August 14, 2014 — Blog Post
Advice from Athletes: Overcoming the Power of “Denial” in Healthcare
I was a two-sport athlete—soccer and Shotokan karate—for the vast majority of my life, culminating in my early twenties. I played competitive soccer through high school and college and eventually co-captained the Amherst Women’s Soccer team. Concurrently, I traveled all over the country and the world to compete in karate, and was a national team member starting at the ripe age of 13. In 2009, at 21 years old, I co-captained the USA National Karate Team at the WKC World Karate Championships. At the end of Worlds, I stepped off the podium the Middleweight World Champion and promptly retired from competitive martial arts. A season later, my soccer career was over, as well.
Why? Largely because I had pushed aside a variety of nagging aches and pains for years, and convinced myself that this wasn’t the time to deal with them—that they’d go away on their own or I could just handle the pain and tough it out. The consequence?At 21, instead of minor setbacks, those aches and pains had become serious injuries.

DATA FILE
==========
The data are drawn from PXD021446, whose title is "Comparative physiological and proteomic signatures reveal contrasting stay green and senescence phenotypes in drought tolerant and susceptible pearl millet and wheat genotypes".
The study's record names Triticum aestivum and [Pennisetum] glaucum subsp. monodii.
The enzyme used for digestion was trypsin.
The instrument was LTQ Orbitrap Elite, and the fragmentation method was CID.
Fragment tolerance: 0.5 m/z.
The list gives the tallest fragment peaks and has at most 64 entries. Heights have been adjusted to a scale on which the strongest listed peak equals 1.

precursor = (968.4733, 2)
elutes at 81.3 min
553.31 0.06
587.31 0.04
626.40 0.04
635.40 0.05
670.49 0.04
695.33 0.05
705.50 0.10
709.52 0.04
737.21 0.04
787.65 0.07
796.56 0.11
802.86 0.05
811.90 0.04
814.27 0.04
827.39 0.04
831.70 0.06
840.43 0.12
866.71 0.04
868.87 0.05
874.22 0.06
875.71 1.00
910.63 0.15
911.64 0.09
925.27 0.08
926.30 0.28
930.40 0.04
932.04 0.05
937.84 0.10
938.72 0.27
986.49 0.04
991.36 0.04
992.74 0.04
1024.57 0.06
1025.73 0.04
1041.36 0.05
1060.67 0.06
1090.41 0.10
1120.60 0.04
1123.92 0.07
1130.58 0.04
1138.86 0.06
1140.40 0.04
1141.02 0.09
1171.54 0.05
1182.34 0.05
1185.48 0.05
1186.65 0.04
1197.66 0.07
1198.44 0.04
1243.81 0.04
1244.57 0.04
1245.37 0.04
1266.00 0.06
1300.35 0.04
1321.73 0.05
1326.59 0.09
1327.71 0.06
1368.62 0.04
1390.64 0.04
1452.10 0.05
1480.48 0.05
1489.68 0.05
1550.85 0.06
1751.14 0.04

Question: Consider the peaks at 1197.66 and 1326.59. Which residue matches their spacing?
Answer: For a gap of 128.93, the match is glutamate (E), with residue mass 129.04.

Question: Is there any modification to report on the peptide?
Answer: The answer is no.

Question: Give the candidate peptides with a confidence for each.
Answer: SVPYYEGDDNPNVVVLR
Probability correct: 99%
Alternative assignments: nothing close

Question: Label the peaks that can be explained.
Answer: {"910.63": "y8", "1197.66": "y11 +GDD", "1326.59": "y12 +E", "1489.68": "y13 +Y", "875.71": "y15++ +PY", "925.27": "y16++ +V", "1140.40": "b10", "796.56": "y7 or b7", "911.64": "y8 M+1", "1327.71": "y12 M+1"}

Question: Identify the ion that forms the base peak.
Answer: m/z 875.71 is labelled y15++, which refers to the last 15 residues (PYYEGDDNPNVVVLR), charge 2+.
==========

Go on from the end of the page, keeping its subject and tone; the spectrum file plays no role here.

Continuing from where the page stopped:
It’s with that history that I read and appreciated Jeff Haden’s recent article describing his pursuit of ever greater cycling challenges, and the insight he gained from a truly near-death health scare. The lessons he described resonated with those I also learned the hard way. And the relevance of those lessons doesn’t apply only to those injuries accumulated through years of athletics; they apply to all varieties of healthcare. Despite having both an academic healthcare background and personal history highlighting the importance of preventive and non-acute care, I still find myself dragging my feet on making those appointments. And for that, sadly, I’m in good company.
Putting aside for a moment questions of access to and affordability of such screenings, procedures and doctor’s appointments, there is quite a bit of evidence—anecdotal and quantitative—that suggests people just don’t seek out non-acute care with the frequency they should. Why is that? The answers are complicated and multifaceted, ranging from the macro-economic to the psychological. There is, however, at least one major factor on which the literature—as well as Jeff and I, as evidenced by our athletic escapades—agree: Denial.
Traditionally, the tendency toward denial and delay of seeking healthcare has—not surprisingly—been more strongly associated with men, but recent research has complicated this widely held belief. Women, it seems, are also prone to delaying care, albeit with different rationale. Gender aside, the result of denial and the delay of seeking care is significant: decreased survival rates in cancer, stroke and heart disease, among other diagnoses. Early detection proves powerful, but is only possible if people participate in those kinds of care aimed at catching early stage pathologies.